China-focused stocks were mixed as this week’s stimulus-driven rally showed signs of losing steam. 


What you need to know:

> Equities mixed as China’s stimulus-driven rally slows.
> Forex, debt markets steady after jolts.
> Oil edges higher.
> Bitcoin holds at highest since May.


Hot topic:

China-focused stocks were mixed as this week’s stimulus-driven rally showed signs of losing steam.

The CSI 300 index of major Shanghai- and Shenzhen-listed stocks was flat on the day after dipping in and out of negative territory in the morning session, but in Hong Kong, the Hang Seng China Enterprises index was up 1 per cent.

Both indices on Tuesday touched their highest levels since June.

Hong Kong’s broader Hang Seng index rose 0.8 per cent thanks to strong gains for consumer, healthcare and energy stocks. Tokyo’s Topix also added 0.4 per cent, buoyed by the basic materials, utilities and energy segments.

In Sydney, however, the S&P/ASX 200 was off 0.4 per cent with declines for most segments offsetting a 1.1 per cent gain for basic materials stocks. The Kospi Composite index in Seoul was down 0.2 per cent.

The moves came after US quarterly corporate earnings boosted Wall Street, with tech-heavy Nasdaq Composite index climbing to a record high — before giving back its gain for the day — as shares in Alphabet hit a record after its results beat forecasts.

Fresh moves this week by the Chinese authorities to stimulate the country’s economy injected a more confident tone into global equity and industrial metal markets on Tuesday. But while market reaction has been broadly positive, ING China economist Iris Pang was wary about overstating the scale of the stimulus.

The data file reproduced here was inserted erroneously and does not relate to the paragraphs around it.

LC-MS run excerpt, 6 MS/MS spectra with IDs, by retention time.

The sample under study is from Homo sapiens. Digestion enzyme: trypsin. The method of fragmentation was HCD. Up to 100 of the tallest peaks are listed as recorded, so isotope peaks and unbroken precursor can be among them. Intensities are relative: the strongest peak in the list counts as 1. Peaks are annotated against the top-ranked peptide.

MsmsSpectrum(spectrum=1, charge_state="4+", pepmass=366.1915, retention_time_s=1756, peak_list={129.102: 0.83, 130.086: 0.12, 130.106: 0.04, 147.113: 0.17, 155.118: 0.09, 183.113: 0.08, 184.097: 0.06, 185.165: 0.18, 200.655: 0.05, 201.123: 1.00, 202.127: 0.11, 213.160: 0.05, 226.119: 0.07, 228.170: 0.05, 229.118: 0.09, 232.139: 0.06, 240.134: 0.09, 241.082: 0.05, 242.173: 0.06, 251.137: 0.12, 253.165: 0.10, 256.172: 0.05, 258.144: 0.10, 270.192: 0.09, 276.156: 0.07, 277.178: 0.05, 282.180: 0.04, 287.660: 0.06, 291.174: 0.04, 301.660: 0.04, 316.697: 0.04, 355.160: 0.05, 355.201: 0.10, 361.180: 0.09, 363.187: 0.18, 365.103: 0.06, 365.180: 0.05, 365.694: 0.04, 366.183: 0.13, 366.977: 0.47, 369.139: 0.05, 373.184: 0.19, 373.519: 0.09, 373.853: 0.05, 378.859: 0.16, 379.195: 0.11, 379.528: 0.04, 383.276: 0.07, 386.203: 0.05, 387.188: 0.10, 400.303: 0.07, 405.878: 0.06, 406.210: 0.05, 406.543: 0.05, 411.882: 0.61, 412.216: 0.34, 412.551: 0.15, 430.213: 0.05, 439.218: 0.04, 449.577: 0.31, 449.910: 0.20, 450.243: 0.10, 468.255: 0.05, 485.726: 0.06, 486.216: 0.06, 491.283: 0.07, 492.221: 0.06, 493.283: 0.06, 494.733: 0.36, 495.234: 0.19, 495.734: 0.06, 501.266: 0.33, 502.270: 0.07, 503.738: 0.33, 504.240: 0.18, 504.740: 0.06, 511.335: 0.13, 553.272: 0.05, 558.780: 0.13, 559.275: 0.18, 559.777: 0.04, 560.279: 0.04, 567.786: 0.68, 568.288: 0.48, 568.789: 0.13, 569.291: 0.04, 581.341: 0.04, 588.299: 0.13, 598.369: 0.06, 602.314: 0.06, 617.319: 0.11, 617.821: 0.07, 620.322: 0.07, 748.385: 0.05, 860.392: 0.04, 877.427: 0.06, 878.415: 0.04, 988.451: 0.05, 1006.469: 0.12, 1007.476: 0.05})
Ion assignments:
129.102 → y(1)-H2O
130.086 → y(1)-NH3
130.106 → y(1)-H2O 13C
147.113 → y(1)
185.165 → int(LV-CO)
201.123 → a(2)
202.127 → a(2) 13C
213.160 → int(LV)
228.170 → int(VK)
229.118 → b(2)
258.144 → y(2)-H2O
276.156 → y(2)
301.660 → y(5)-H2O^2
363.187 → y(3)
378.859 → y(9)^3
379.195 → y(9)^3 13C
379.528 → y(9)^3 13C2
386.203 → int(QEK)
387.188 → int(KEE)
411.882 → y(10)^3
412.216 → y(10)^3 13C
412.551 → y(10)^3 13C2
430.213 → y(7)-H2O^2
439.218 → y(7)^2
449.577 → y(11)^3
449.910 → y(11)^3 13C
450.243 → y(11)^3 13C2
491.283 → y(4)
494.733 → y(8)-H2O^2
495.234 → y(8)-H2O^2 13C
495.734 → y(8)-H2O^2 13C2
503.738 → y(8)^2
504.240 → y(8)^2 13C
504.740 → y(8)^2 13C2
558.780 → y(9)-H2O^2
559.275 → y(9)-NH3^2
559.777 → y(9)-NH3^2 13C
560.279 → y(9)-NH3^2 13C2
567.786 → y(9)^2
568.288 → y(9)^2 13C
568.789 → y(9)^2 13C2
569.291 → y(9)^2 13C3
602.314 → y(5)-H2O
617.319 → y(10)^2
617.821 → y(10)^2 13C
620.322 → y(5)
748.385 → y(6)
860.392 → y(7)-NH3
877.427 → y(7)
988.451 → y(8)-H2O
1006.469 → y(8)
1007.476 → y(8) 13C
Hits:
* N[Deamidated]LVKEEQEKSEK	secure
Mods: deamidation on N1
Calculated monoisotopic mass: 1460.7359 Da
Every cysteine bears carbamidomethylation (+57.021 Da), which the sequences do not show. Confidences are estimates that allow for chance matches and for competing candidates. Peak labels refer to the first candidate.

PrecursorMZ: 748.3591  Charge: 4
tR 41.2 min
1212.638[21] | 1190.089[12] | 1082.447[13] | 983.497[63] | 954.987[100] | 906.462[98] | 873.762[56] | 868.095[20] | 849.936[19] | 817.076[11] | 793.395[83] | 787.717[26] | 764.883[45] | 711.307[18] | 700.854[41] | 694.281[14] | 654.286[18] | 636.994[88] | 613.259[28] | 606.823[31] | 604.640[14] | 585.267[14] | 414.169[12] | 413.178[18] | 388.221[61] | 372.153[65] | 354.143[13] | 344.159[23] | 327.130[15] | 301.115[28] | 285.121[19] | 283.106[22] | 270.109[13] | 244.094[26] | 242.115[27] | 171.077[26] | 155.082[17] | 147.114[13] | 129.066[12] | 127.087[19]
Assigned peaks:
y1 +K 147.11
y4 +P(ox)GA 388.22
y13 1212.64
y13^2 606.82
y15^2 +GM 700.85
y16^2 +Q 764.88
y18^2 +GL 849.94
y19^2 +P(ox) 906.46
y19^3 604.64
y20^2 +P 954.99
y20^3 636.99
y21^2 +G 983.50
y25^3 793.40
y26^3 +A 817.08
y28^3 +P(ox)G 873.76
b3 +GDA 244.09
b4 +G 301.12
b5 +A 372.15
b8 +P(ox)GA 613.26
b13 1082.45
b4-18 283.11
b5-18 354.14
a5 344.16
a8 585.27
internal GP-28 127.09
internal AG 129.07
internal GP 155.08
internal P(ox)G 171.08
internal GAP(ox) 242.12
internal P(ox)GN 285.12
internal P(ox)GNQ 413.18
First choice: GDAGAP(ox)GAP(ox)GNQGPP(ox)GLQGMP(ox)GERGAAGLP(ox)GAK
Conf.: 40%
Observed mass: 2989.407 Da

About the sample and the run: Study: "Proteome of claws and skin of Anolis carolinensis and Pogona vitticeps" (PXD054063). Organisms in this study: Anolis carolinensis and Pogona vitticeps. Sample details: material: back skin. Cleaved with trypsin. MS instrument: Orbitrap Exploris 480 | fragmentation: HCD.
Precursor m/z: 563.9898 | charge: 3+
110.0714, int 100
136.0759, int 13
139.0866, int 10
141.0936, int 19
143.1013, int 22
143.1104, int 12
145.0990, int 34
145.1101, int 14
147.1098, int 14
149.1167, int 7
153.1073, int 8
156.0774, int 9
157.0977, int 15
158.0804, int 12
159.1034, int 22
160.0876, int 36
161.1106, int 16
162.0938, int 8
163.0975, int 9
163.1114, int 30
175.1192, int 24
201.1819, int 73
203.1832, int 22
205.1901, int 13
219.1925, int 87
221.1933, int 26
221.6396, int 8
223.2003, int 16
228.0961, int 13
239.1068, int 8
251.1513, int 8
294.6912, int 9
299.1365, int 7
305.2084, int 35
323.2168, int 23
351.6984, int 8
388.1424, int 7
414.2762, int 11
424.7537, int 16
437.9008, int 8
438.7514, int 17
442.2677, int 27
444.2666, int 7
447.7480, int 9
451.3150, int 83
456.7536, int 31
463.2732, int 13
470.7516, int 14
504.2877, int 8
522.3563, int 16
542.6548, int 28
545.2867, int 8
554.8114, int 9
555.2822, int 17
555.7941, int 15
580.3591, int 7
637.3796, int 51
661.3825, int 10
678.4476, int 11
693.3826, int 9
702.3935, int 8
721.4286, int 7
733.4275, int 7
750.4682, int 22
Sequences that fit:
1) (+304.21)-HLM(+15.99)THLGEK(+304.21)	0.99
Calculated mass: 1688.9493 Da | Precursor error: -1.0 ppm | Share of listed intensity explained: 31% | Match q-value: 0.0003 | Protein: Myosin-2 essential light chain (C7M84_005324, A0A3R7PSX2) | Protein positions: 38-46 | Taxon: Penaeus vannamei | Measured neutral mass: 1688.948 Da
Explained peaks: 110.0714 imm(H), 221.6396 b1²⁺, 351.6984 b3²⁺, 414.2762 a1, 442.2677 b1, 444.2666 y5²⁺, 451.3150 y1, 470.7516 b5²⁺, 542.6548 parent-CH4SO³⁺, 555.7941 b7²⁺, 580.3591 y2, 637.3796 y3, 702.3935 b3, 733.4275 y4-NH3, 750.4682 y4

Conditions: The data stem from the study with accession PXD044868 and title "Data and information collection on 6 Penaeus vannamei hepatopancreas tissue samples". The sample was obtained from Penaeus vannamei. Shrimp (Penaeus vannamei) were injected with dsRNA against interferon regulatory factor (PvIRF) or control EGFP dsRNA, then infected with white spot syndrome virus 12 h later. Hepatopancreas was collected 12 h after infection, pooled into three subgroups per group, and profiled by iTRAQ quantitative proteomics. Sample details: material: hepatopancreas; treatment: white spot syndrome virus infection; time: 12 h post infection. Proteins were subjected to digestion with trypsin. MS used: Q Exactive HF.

“While the State Council has announced $386bn in fiscal stimulus, only a small portion of this is new, i.e. real stimulus, rather than just planned spending,” Ms Pang said. “The good news, however, is that the government wants to spend money earlier than planned.” 

Forex and fixed income:

Foreign exchange and sovereign debt markets were steadier as the impact of China’s economic stimulus and speculation earlier in the week about the trajectory of Japan’s monetary policy waned.

In China, the onshore renminbi exchange rate, which moves within a trading band of 2 per cent to either side of a midpoint, was 0.1 per cent weaker at Rmb 6.7999 per dollar, a day after the Chinese currency touched a fresh one-year low.


The US dollar index measuring the greenback against a basket of peers was unmoved, while the Japanese yen was 0.1 per cent weaker at ¥111.25 per dollar.

The Australian currency was off 0.4 per cent at $0.7394 against its US counterpart after second-quarter consumer inflation data came in a whisker below expectations. The New Zealand currency was down 0.2 per cent at $0.6788 per dollar.

In sovereign debt markets, the 10-year Japanese government bond yield was down 1 basis point at 0.063 per cent after touching its highest level in six months on Monday amid market speculation about potential changes to central bank monetary policy.

The yield on US 10-year Treasuries was down 2bp at 2.934 per cent while that on the equivalent maturity Australian note was 4bps lower at 2.676 per cent.


Oil prices pushed higher with investors expecting upcoming data from the Energy Information Administration to show falling US inventories, according to ANZ analysts. Brent crude rose 0.7 per cent to $73.95 a barrel while West Texas Intermediate added 0.3 per cent to $68.75.

Gold was up 0.2 per cent at $1,226 an ounce.


Bitcoin was steady at $8,325 after surging to its highest point since May on Tuesday.



Categories: News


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